History and Development
Work on developing a new field howitzer for the Japanese Army began in 1920 and continued for over a decade. The Japanese Army sent numerous military attachés to Europe during World War I and observed the effectiveness of sustained artillery barrages against fixed defenses and opposing infantry. The final specifications to meet the Army's requirements called for a howitzer that could be elevated to 65 degrees, with a maximum range of 12,000 yards, which could be transported by a team of six horses. The new design was ready by 1934, but Army Chief of Staff Kazushige Ugaki opposed its production until further tweaks were made. Production finally commenced in 1937. A total of 440 units were produced.
The revised Type 96 howitzer could be identified by a relatively short tube with muzzle only slightly forward of rectangular cradle, three demountable spade plates and demountable trail block for each trail end, wheel chocks and leaf springs above the axle.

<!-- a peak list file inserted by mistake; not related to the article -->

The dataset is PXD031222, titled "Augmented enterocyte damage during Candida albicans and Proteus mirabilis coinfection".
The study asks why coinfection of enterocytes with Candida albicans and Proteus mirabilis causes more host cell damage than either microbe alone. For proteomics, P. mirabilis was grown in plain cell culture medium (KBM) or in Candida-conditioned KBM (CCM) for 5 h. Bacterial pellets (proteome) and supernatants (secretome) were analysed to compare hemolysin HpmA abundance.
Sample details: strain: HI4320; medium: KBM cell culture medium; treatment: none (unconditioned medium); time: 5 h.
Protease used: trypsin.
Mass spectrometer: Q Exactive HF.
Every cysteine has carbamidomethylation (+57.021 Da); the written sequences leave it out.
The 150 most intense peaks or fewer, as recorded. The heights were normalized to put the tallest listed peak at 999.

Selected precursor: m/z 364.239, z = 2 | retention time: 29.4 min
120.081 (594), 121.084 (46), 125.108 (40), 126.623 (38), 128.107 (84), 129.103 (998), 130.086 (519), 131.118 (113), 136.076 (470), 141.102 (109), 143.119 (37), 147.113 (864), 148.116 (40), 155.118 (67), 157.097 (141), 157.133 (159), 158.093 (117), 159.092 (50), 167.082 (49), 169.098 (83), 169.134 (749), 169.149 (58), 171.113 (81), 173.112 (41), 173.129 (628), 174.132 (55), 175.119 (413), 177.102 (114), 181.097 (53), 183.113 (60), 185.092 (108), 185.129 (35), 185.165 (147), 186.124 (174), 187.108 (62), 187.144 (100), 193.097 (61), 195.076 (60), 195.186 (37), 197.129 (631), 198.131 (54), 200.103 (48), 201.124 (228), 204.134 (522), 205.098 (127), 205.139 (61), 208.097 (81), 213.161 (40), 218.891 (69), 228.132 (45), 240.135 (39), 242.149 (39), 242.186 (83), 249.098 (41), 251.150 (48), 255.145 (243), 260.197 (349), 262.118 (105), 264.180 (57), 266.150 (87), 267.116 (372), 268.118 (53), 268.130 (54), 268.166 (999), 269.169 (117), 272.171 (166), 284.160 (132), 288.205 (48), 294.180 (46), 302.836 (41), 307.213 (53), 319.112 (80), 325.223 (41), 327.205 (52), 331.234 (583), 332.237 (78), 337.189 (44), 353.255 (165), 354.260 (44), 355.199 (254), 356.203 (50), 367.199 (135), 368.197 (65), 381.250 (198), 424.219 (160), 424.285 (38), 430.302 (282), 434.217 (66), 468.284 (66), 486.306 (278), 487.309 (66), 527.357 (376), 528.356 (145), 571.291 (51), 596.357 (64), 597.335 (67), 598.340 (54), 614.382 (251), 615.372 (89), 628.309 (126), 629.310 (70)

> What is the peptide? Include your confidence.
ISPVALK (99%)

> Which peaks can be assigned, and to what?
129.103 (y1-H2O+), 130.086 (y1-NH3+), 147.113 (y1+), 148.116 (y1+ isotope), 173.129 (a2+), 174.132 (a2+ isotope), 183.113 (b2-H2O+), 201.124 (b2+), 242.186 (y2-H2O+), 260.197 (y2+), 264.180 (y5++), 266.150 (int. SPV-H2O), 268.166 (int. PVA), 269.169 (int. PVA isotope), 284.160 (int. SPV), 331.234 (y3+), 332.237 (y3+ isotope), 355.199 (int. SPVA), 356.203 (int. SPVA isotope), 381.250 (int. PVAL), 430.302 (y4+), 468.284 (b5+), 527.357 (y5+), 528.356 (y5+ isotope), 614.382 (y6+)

Read more about this topic: Type 96 15 Cm Howitzer
Famous quotes containing the words history and/or development:
“These anyway might think it was important
That human history should not be shortened.”
—Robert Frost (18741963)
“For the child whose impulsiveness is indulged, who retains his primitive-discharge mechanisms, is not only an ill-behaved child but a child whose intellectual development is slowed down. No matter how well he is endowed intellectually, if direct action and immediate gratification are the guiding principles of his behavior, there will be less incentive to develop the higher mental processes, to reason, to employ the imagination creatively. . . .”
—Selma H. Fraiberg (20th century)